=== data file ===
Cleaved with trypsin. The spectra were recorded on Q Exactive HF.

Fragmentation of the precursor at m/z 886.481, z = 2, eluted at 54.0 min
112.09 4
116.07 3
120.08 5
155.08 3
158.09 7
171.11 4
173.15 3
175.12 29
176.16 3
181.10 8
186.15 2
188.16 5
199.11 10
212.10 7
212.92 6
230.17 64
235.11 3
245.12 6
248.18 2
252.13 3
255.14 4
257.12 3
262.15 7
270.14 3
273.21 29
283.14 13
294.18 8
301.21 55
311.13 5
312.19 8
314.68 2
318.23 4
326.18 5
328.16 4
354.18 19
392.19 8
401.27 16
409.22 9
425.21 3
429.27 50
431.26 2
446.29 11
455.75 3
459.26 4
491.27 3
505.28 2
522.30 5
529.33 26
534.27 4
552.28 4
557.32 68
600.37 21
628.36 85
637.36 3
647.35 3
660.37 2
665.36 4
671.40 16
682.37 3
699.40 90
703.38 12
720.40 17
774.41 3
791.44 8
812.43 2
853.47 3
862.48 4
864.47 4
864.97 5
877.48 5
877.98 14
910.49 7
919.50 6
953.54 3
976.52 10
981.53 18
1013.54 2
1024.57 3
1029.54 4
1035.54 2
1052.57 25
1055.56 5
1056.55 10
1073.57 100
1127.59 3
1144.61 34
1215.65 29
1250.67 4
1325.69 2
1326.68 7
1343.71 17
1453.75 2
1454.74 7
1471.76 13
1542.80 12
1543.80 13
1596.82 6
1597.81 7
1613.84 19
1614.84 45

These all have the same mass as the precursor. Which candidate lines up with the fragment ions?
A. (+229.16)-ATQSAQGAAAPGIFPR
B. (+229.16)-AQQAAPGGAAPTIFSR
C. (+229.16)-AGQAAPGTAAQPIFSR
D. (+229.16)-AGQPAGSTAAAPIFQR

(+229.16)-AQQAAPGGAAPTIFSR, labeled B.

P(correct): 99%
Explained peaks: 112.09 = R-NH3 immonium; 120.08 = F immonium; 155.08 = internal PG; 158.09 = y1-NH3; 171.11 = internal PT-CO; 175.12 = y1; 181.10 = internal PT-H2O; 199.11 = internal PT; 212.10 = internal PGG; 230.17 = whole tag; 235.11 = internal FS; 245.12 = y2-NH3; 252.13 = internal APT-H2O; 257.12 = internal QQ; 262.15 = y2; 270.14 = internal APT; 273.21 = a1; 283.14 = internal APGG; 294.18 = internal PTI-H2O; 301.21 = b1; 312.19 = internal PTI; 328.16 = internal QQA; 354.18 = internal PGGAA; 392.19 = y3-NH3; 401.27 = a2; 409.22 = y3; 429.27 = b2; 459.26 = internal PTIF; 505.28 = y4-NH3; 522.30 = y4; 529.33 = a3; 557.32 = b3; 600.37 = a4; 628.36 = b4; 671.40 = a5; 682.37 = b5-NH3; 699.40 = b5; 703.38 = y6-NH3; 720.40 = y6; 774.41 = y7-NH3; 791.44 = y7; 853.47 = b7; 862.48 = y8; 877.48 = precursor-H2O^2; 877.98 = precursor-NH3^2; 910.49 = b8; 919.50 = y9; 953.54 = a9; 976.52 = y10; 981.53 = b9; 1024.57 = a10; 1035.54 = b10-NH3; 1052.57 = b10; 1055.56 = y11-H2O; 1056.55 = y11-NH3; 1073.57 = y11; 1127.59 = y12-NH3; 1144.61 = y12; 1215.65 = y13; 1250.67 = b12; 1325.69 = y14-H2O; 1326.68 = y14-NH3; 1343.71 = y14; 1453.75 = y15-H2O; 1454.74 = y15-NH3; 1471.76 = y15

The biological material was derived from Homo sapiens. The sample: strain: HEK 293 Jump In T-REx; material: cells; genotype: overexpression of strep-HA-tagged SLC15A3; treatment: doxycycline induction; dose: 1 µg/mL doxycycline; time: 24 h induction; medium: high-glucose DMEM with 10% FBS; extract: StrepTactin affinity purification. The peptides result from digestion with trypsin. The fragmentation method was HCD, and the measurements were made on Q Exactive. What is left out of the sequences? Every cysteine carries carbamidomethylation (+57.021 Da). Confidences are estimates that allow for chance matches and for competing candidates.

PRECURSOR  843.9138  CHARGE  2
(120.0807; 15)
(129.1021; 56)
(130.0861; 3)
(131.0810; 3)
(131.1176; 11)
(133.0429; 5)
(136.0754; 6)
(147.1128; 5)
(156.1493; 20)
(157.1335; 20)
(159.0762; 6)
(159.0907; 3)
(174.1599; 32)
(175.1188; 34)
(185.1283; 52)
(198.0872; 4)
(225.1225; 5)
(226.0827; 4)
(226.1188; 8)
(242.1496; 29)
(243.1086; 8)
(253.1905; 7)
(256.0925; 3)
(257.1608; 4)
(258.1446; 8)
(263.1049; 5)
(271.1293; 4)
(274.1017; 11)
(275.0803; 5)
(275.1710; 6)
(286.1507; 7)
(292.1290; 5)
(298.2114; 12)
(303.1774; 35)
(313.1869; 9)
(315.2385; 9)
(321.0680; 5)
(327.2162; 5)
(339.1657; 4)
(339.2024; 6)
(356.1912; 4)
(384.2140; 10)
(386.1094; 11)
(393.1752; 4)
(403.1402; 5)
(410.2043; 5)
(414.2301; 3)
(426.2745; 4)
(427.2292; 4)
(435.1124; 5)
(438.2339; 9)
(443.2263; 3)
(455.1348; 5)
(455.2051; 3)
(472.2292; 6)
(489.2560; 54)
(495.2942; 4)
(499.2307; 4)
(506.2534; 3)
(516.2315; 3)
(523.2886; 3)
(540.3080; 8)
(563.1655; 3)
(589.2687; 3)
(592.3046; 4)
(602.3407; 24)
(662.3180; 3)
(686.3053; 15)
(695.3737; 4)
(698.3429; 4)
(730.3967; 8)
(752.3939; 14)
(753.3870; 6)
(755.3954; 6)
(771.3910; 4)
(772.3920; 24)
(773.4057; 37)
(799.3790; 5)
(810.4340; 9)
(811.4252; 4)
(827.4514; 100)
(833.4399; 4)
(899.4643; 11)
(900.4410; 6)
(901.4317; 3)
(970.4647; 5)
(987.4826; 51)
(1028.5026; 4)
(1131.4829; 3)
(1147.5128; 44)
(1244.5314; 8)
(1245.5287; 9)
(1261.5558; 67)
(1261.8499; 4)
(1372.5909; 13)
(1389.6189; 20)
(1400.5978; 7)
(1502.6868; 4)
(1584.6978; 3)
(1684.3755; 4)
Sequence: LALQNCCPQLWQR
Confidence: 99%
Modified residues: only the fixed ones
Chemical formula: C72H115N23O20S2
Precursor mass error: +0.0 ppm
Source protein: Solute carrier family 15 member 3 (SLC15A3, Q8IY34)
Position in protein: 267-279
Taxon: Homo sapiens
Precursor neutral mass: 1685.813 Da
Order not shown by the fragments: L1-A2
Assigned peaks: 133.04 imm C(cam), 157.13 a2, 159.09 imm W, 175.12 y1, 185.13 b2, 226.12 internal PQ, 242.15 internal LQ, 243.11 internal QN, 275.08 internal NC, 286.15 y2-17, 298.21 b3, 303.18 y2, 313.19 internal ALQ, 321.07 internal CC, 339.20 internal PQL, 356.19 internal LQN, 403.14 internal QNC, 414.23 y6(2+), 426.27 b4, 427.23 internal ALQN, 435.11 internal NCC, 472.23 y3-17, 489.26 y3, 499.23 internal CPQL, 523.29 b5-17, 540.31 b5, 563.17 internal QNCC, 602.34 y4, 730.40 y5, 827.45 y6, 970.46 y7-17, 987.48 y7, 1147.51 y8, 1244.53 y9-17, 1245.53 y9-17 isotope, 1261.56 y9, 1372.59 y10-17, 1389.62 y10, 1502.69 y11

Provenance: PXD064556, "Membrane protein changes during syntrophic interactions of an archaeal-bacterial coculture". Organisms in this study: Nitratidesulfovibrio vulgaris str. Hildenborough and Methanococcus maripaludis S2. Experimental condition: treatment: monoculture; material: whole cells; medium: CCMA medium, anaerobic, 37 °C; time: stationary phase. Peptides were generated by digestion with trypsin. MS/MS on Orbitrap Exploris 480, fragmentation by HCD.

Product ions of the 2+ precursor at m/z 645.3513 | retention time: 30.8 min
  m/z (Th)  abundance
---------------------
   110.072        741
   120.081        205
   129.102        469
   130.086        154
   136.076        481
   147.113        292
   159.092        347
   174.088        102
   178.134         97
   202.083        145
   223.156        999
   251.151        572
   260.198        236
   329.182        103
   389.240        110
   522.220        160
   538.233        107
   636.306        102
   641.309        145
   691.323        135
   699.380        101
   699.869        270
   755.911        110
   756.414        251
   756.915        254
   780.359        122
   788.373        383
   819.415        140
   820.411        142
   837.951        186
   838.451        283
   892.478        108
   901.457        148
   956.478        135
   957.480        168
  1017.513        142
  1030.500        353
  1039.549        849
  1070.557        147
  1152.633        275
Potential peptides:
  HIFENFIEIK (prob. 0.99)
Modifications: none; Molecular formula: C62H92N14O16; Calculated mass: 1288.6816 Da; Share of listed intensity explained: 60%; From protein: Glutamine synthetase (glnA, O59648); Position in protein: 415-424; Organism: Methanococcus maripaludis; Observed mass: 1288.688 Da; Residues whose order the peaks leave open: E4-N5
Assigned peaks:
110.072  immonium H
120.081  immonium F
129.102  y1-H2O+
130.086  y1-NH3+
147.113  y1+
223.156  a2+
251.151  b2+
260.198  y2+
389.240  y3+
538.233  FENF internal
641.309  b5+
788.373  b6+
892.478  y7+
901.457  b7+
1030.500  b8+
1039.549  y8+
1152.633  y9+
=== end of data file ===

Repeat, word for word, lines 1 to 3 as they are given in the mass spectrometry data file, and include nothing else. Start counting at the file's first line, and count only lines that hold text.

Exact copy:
Cleaved with trypsin. The spectra were recorded on Q Exactive HF.

Fragmentation of the precursor at m/z 886.481, z = 2, eluted at 54.0 min
112.09 4